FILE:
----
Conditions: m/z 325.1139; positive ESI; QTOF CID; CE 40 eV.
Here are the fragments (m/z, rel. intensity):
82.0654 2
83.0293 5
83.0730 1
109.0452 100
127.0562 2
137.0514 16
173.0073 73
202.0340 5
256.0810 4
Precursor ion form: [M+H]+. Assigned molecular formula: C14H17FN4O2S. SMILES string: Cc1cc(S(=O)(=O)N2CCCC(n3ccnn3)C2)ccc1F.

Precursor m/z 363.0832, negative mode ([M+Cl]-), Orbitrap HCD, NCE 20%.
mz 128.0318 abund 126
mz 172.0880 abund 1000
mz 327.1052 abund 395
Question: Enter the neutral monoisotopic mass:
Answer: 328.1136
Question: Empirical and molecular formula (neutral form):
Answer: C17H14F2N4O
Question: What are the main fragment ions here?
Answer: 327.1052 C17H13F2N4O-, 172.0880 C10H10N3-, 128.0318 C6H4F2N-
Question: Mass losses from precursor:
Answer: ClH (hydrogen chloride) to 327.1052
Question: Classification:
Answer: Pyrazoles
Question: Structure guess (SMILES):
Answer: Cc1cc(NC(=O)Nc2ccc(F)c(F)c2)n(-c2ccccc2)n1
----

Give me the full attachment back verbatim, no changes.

Conditions: m/z 325.1139; positive ESI; QTOF CID; CE 40 eV.
Here are the fragments (m/z, rel. intensity):
82.0654 2
83.0293 5
83.0730 1
109.0452 100
127.0562 2
137.0514 16
173.0073 73
202.0340 5
256.0810 4
Precursor ion form: [M+H]+. Assigned molecular formula: C14H17FN4O2S. SMILES string: Cc1cc(S(=O)(=O)N2CCCC(n3ccnn3)C2)ccc1F.

Precursor m/z 363.0832, negative mode ([M+Cl]-), Orbitrap HCD, NCE 20%.
mz 128.0318 abund 126
mz 172.0880 abund 1000
mz 327.1052 abund 395
Question: Enter the neutral monoisotopic mass:
Answer: 328.1136
Question: Empirical and molecular formula (neutral form):
Answer: C17H14F2N4O
Question: What are the main fragment ions here?
Answer: 327.1052 C17H13F2N4O-, 172.0880 C10H10N3-, 128.0318 C6H4F2N-
Question: Mass losses from precursor:
Answer: ClH (hydrogen chloride) to 327.1052
Question: Classification:
Answer: Pyrazoles
Question: Structure guess (SMILES):
Answer: Cc1cc(NC(=O)Nc2ccc(F)c(F)c2)n(-c2ccccc2)n1